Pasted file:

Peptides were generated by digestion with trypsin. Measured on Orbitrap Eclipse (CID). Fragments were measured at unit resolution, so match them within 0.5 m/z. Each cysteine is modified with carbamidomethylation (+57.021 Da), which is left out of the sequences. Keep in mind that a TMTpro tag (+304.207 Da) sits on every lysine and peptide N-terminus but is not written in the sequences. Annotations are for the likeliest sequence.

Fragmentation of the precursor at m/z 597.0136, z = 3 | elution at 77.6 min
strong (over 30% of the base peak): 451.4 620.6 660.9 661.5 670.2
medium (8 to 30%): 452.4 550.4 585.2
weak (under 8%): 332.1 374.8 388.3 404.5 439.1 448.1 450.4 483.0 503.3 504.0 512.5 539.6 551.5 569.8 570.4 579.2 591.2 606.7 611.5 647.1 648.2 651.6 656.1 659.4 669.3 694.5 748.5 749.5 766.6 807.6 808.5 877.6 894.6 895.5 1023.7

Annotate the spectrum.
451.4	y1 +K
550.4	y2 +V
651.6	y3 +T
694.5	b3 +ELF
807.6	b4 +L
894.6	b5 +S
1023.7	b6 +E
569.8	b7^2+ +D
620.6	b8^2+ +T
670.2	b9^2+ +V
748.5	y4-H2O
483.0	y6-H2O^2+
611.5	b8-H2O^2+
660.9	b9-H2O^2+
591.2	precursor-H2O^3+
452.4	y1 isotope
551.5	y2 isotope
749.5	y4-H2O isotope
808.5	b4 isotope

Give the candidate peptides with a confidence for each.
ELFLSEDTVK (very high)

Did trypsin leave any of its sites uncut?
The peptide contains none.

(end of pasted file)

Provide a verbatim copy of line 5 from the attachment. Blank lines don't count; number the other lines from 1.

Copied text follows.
weak (under 8%): 332.1 374.8 388.3 404.5 439.1 448.1 450.4 483.0 503.3 504.0 512.5 539.6 551.5 569.8 570.4 579.2 591.2 606.7 611.5 647.1 648.2 651.6 656.1 659.4 669.3 694.5 748.5 749.5 766.6 807.6 808.5 877.6 894.6 895.5 1023.7